by Leo Jakobson | September 23, 2016
Marriott International announced today that it has completed its acquisition of Starwood Hotels & Resorts Worldwide, creating the world's largest hotel company.

The merger, delayed twice by Chinese regulators, creates a company that operates or franchises more than 5,700 properties and 1.1 million rooms in more than 110 countries. The combined 30 distinct brands will be maintained, Marriott CEO Arne Sorenson said in a call this morning.

"This will be a transaction we will all look back on and say 'What a good idea that was,'" Sorenson said via the company's Twitter account. The new company will maintain all 30 brands "and emphasize their distinctions," he added. 

In a statement, Sorenson said the merger, "will deliver an unparalleled guest experience with more hotels in more global destinations, an unrivaled range of comprehensive accommodations to suit every traveler, and the industry's best loyalty programs. Providing such a wide selection reinforces our enduring commitment to offering guests an even greater world to explore with Marriott at their side."

Beginning today, the two company's loyalty programs, Marriott Rewards and Starwood Preferred Guest (SPG) -- which incorporates the Ritz-Carlton Rewards program -- have merged, and members will receive matching status. Loyalty program merger details can be found here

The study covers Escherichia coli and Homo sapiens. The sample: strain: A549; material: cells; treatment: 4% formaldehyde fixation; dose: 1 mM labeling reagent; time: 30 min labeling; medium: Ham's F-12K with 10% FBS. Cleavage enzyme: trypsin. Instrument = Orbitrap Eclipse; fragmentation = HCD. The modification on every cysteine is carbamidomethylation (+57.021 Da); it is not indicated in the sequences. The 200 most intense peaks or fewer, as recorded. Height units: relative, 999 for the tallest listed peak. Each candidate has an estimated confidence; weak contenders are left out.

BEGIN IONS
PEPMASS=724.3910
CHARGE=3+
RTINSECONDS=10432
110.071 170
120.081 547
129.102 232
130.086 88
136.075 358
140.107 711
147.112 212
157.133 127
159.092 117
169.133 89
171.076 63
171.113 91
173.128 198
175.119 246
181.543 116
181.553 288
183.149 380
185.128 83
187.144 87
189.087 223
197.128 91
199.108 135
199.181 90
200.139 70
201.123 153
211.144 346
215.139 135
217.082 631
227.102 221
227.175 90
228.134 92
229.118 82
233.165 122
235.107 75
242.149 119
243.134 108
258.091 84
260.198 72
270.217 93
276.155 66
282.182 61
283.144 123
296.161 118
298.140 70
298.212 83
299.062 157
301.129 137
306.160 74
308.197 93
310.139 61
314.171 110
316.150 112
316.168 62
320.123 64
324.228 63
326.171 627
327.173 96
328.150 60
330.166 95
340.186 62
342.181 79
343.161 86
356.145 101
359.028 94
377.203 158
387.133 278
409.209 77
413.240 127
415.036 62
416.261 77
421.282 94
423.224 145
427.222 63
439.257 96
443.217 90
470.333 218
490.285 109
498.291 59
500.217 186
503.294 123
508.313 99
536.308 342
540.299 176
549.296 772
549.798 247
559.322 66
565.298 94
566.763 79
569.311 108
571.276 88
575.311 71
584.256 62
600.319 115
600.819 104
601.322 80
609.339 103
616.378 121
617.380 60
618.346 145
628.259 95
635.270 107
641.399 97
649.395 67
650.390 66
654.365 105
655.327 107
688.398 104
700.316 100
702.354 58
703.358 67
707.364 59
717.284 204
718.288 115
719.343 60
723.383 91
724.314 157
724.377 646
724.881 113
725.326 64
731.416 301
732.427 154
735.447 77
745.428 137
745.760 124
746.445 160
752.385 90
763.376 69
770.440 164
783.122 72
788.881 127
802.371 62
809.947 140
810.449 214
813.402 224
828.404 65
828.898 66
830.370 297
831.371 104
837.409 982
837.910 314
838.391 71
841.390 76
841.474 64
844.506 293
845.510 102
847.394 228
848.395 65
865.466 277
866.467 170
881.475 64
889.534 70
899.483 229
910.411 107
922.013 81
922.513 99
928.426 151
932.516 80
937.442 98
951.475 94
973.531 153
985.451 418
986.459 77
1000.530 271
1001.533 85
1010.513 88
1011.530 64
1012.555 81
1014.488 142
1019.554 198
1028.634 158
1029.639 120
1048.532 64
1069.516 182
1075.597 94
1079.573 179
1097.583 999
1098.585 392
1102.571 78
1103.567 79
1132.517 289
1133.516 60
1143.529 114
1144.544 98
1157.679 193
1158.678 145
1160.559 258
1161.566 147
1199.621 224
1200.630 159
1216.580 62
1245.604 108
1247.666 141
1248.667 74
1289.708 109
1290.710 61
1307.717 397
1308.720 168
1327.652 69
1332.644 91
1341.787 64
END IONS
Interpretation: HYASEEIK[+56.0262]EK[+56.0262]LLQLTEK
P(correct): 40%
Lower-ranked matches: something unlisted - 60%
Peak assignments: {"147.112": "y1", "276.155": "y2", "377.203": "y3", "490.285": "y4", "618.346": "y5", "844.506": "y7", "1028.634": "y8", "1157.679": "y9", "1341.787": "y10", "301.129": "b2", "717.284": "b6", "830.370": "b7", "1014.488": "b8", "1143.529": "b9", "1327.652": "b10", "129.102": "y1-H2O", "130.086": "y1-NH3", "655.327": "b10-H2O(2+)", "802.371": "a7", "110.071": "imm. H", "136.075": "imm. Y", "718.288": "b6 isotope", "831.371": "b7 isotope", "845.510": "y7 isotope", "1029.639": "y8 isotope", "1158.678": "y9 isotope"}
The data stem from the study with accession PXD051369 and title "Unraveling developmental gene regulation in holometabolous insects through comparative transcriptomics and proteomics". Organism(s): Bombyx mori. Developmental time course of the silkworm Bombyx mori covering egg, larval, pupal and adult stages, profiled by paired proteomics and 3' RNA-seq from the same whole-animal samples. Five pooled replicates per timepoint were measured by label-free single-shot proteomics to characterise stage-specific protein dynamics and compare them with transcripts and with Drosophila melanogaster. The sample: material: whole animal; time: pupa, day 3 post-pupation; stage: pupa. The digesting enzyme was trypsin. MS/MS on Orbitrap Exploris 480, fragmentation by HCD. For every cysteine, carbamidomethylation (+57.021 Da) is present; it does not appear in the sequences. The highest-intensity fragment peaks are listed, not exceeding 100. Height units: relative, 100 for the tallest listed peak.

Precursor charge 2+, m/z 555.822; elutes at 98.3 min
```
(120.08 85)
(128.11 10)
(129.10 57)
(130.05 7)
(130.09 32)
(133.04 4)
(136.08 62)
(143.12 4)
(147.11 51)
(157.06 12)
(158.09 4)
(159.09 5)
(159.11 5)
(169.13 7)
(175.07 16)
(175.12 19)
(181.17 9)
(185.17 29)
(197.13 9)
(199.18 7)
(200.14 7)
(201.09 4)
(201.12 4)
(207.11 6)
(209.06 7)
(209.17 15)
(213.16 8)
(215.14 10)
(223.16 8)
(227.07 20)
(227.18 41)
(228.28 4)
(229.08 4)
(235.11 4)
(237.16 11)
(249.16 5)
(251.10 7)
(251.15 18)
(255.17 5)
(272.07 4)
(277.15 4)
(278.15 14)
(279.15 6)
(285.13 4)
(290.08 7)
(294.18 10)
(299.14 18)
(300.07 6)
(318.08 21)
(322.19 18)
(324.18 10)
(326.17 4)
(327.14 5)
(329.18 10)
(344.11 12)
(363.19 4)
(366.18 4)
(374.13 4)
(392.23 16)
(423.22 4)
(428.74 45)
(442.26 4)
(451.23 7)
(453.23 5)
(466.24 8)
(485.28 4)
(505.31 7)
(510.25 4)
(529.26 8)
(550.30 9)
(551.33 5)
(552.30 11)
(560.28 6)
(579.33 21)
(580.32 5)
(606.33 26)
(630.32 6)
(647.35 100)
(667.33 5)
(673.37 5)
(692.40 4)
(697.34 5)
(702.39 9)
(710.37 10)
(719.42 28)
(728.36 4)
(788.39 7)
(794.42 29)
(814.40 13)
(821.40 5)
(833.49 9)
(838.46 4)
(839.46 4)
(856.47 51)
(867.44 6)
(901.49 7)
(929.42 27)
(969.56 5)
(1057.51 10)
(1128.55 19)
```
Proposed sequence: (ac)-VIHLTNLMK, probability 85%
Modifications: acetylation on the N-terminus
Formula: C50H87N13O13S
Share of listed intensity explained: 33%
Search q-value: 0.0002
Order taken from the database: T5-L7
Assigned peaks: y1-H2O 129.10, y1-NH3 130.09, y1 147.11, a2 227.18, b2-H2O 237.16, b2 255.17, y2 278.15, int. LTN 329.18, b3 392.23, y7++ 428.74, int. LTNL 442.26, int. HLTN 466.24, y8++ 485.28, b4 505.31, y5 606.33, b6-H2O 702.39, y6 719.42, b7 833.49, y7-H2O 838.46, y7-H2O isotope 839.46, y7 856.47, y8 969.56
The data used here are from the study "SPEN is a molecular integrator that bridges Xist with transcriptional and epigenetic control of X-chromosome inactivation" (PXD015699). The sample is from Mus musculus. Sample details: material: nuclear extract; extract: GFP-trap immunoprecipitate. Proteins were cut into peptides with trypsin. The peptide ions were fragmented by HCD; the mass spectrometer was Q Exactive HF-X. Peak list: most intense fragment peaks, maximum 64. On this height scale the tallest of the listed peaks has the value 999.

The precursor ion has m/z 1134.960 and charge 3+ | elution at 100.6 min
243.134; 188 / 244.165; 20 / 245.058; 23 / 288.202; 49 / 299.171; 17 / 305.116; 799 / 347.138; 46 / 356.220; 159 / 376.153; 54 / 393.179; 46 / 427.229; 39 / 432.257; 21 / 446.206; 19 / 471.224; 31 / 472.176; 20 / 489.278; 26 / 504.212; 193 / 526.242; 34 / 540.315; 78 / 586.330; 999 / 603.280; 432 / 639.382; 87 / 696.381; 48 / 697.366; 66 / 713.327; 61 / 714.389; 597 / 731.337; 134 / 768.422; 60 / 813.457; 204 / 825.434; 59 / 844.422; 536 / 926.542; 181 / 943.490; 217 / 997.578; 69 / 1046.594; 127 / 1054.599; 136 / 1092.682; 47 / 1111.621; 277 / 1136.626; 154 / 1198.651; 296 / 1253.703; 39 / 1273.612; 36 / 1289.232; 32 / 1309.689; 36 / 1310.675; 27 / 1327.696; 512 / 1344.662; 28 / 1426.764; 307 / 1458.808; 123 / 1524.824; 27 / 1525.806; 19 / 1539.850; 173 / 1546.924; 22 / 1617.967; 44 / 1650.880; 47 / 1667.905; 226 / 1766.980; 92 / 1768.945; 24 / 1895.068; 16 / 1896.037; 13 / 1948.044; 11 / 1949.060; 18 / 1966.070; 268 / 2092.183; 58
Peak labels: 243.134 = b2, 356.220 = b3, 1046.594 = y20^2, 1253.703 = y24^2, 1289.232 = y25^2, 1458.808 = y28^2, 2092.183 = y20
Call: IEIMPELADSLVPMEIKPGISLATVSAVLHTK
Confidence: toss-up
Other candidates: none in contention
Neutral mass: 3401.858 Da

"We're drawing upon the best of our loyalty programs by enabling members to join or link their accounts and immediately receive reciprocal status and benefits," said Stephanie Linnartz, the company's executive vice president and global chief commercial officer, in a statement. "We can't wait to show the loyal members of these programs the power and benefits of Marriott and Starwood coming together." 

"The power and breadth of choice will make our loyalty programs even better," Sorenson added in a Tweet. 

The combined company has more than double Marriott's old footprint in Asia, the Middle East and Africa, the company said. 

"We have always made it a priority to practice business with the utmost integrity," Sorenson noted. "None of this will change."